Maggie came back and still no baby. I was 2 weeks overdue. Maggie suggested external fetal monitoring at the Royal Hospital for Women at Paddington, Sydney every 2nd day and to keep a kick chart. The midwife who did the traces was very caring and positive, had met Maggie through lectures and was confident I was in good hands.

Maggie and I went through the list of what to do when you go overdue…it’s an extensive list even for a list person like me. Tried everything else…now for acupuncture… There are very few people I’ve met that have been traumatised by acupuncture but that was my experience of it. There was no way I could have laboured after that. I actually came home, got into a hot bath, cried and said “I don’t want to go into labour now”.
What a sook!

Another week went by…I was 43 weeks pregnant…when I went to visit the RHW again I bumped into an Obstetrician I knew, with whom I’d shared the sad experience of a women I once supported who was 3 weeks overdue and whose baby died of meconium aspiration.

We were in the lift together and naturally he looked at my stomach and I said

“You’re not going to believe this but I’ve now gone 3 weeks overdue”,

he was very thoughtful and kindly reassured me that I’d be fine.

One night, late, at 43 and a half weeks Maggie rang and we talked at length about what I wanted. She guided me through an idea, something akin to a “wish-list” and she suggested I write a brief description of what I expect will happen when I go into labour. She said she’d ring me back tomorrow morning to hear it, if we didn’t see each other in the meantime. Well I’d already made up very extensive birth plans and all that sort of thing…everyone had a copy…everyone knew their role etc. But this was different and I wrote that I would wake in the early hours realise I was in labour, wake Geoff, he would ring Maggie, and then organise the filling of the pool, Maggie would not get caught in traffic but have a straight run down from Killara, when Maggie arrived she would find me labouring and coping well, examine me, I’d be 5cms dilated, she’d then ring Sue, my friend and mum and they would come quickly, and also the ABC. After examination I would dilate quickly and have a slow controlled 2nd stage, placenta delivery all okay and first breastfeed and bonding etc to flow smoothly.

And that is pretty much well how it happened. Well nearly…

I woke with the tell-tale desire to urinate, went to the toilet in a drowsy state, realised I was having contractions and woke Geoff. He rang Maggie, who seemed to appear in a flash, she examined me and yes I was 5cms dilated. I handed her the “wish-list”, after reading it she raced to the ‘phone and rang everyone and came straight back to me.

I was progressing ever so rapidly!

We walked together from my bedroom to the top of the stairs, paused between contractions which were triple peaking contractions, and then we galloped down the stairs. (I giggle about it now when I remember it). I felt so relieved to be down in the birthing room, Geoff was organising water for the pool, Maggie rubbed my back and placed a hot pack on my tummy. Pool was ready but I delayed getting in, they couldn’t understand why, but I still had my socks on. I couldn’t reach my feet and had to ask them to take my socks off for me between contractions.

Finally, Mum arrived and asked if anyone would like a cup of tea!!! (Mum’s priceless)

“Go and get Ken (3) please Mum” and like the wonderful Nanny that she is got him out of bed and into dressing gown and slippers on that cool wintry morning and downstairs just in time! Sue came in and we said grab the cameras.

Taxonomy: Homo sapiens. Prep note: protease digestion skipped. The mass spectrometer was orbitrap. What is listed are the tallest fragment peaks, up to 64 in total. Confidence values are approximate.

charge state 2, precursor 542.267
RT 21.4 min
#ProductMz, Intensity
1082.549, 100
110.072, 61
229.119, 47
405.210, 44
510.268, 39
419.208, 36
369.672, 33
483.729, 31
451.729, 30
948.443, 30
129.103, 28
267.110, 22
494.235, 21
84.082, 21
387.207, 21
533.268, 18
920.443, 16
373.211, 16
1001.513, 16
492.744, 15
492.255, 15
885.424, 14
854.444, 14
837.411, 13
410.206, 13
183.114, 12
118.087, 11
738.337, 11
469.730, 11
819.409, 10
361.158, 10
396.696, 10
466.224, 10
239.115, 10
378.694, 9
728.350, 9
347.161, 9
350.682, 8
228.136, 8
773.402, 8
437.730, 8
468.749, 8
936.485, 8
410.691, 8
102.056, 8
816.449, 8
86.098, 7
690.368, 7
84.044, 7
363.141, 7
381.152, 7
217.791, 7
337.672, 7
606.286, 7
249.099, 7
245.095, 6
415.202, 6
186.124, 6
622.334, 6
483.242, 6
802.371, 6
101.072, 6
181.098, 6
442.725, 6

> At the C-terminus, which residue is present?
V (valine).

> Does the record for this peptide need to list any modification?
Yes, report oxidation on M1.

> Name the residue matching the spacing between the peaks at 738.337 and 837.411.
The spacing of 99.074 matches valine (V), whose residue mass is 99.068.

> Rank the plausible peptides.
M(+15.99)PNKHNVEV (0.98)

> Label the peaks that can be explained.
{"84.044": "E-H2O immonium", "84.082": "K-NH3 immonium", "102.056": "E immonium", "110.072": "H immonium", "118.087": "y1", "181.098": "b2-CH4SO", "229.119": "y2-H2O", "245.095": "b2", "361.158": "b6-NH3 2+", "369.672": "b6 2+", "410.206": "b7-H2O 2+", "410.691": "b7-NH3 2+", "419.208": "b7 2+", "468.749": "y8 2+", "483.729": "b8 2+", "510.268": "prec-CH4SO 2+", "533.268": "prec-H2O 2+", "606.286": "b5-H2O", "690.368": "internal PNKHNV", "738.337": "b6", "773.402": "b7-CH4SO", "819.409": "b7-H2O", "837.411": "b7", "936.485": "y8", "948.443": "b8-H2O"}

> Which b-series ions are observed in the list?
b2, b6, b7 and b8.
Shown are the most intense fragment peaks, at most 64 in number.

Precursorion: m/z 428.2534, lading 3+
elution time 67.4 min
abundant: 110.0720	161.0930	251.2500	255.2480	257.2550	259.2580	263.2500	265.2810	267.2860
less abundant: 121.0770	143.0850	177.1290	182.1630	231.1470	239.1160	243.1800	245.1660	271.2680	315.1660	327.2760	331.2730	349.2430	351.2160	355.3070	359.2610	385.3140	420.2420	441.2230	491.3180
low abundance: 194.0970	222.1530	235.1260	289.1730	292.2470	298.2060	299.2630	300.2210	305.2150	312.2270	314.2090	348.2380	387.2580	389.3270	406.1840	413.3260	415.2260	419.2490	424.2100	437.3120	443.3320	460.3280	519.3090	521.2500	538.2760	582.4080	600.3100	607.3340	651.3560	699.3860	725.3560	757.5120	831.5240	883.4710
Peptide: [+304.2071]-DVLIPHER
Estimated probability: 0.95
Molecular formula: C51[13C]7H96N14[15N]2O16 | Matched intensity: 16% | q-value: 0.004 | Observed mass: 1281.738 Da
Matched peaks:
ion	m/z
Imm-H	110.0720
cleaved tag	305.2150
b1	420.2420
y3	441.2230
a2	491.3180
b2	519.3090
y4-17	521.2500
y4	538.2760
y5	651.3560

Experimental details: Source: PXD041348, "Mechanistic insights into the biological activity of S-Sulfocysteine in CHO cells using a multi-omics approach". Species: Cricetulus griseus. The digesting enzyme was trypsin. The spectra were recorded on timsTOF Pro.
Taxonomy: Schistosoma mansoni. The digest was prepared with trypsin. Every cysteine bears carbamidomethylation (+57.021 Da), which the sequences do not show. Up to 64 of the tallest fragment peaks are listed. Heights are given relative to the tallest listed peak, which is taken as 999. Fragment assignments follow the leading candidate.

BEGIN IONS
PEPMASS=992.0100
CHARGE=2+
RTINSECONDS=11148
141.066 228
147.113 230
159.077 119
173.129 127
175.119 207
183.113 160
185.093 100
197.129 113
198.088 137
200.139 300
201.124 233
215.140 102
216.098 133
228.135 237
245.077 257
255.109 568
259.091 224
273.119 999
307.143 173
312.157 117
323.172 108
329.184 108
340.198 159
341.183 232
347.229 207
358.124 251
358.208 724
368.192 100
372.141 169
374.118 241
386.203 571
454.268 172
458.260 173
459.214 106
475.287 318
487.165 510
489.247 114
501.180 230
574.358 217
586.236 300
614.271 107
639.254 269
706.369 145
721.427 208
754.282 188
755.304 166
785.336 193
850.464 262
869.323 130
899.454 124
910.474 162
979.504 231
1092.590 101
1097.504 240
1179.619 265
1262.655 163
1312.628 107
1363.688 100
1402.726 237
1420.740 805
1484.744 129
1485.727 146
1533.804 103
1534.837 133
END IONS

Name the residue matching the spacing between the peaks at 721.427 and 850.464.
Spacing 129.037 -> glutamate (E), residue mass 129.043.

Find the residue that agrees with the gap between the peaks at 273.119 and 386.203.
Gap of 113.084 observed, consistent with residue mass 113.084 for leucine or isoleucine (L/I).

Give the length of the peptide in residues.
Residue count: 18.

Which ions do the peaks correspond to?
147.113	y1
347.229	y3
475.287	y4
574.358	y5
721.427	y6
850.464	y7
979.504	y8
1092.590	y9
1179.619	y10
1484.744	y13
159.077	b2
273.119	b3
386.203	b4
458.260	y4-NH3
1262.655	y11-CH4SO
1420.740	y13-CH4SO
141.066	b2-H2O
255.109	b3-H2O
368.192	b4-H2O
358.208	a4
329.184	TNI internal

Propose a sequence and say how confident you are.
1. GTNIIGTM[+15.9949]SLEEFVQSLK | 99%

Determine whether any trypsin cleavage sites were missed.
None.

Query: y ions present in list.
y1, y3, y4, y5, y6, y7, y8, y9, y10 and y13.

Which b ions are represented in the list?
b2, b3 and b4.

In the wonderfully warm water as soon as I got in, I just relaxed totally… I felt an absolutely overwhelming, urge to push and then felt a massive whoosh within my deepest core, then a searing, stinging sensation…”Maggie I think the head is there!” “No it will just be the pressure from the amniotic membranes bulging” said Maggie, “Lean back and let me have a look”

I had been on my knees and I lifted one knee and an increase in stinging. I hesitated and automatically reached down to feel, as I did, I thought “If that’s just the membranes then, by the way it feels, I’m in awfully big trouble when the baby’s head comes down!”

Ken was standing outside the pool with Nanny and after a 2nd stage groan from me we saw concern in his face. Geoff reassured him “It’s okay matey, mummy’s just having the baby now”

Ken smiled in reply. (Such a dear sweet little face).

Next pushing urge and the baby’s head was completely out with the membranes still intact over his head. Rather like Casper. On his way out he broke the membranes with his shoulders. Maggie told us later that it was an amazing moment for her to see his face looking for his mother through the membrane as she gently peeled it back over his head. Maggie guided him onto my tummy, which after the birth made a wonderful soft cradle for him and that’s when we saw that he was a boy. With Maggie’s guidance we carefully kept his body in the water to keep him warm and mum and Sue took some quick photos. There was such a wonderful moment of excitement as we all shed tears. We hopped out of the birthing pool for the delivery of the placenta. Maggie pointed out to me that I was having a bit of a bleed and to stop. Very soon after it stopped. Mum and Sue wrapped me in a big clean sheet and Maggie responded to Ryan who was crying very loudly. She laid him down on clean towels between her legs on the floor, gently dried him, dressed him, swaddled him and talked to him soothingly until he was calmed.

Sue later told me she was amazed with the way Ryan looked at Maggie and responded to her so well.

A photographer and journalist from the ABCTV eventually turned up and filmed Ryan’s first breastfeed. They had taken a long time to come because the ABC wouldn’t let them take equipment home to be available to come directly from their homes. So instead they had had to go to Gore Hill first and then come here; no chance to make it.

The footage was never used on TV but it has special significance for us because it shows the first time Ken held and cuddled Ryan and chirped about taking him to kindy for “show and tell” and him wondering whether Ryan would fit on the show and tell shelf. We watch it and see their two lovely little faces.

For another baby it would certainly be another homebirth, rich with experience and the involvement of family and friends.

With the wisdom that comes from having some time to reflect I remember that time in our lives that taught me so much about myself and my relationship with my husband and my family, with great fondness.